HALIFAX -- The decision to expand pre-primary to every four-year-old in Nova Scotia has been welcomed by some parents, but it's also raising questions about how to fit those students into already crowded schools.

Thirty-one new pre-primary programs will be introduced in the Halifax area this September and that has some parents questioning if the proper infrastructure is in place.

"It's frustrating and you can see this train wreck coming from a mile away," said parent Dave Carroll

In Carroll's case, his son's school will be reconfigured, meaning he will move from his elementary school sooner than expected.

"We are concerned about our son going to a school where he will be 11 and the other students will be an older age," said Carroll."Some of them will be shaving and our son will not be and that to me doesn't seem right."

The president of the Nova Scotia Teachers Union says there's been a lack of communication and consultation with parents, leaving them blindsided.

"You know, two years ago, we would have had elected school board trustees that would have been reviewing these plans, OK'd a communications plan," said NSTU president Paul Wozney."Now, obviously, those people have been terminated. They're not around anymore and now parents are learning through press releases that there's four months to sort out all these details."

Nova Scotia Progressive Conservative leader Tim Houston understands why parents are concerned.

"A notice going out to parents saying your child will be in high school next year when they had expectations they would have another year in junior high," Houston said. "These can be disruptive things for families, and it's unfortunate that the government hasn't been consulting with them, hasn't been meeting with them."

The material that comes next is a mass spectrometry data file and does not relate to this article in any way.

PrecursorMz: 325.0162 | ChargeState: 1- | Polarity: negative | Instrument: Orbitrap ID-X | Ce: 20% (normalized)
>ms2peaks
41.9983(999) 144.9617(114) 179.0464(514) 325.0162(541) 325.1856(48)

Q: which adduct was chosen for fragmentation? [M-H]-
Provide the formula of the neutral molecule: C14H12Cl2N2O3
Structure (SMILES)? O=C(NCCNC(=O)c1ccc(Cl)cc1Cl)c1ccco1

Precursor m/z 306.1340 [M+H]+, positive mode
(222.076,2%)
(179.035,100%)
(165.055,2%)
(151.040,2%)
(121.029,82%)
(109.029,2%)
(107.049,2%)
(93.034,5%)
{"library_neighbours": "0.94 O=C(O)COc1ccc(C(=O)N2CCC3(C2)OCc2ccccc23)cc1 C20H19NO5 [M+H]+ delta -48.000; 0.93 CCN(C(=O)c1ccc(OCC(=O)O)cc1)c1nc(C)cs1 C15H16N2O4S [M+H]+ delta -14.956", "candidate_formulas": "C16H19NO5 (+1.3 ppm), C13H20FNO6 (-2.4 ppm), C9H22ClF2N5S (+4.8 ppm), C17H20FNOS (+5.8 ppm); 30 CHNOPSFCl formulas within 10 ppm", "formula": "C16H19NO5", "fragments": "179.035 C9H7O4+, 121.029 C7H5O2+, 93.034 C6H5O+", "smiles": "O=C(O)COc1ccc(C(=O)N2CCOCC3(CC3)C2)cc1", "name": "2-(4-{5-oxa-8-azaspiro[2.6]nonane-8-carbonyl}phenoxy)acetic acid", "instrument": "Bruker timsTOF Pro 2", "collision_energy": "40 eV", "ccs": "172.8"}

The Halifax Regional Centre for Education (HRCE) says some schools will have space to offer the program but there will be some space challenges.

"We know in some schools we're not even going to be able to offer the program in the school, we're going to have to offer it off-site -- in five circumstances," said HRCE spokespersonDoug Hadley."We know in some schools, that they can offer the program in their schools without any issues at all. We also know that we're going to do some grade reconfigurations and we're also, in eight schools, going to likely have to add portables to that school community to onboard the addition of pre-primary."

For their part, government says they know some parents are concerned about grade reconfiguration and portables.

"Any student going to junior high, for example, in Grade 6 will actually have access to greater programming opportunities and more extracurricular activities, so there are advantages to that happening as well," said Nova Scotia  Education Minister Zach Churchill.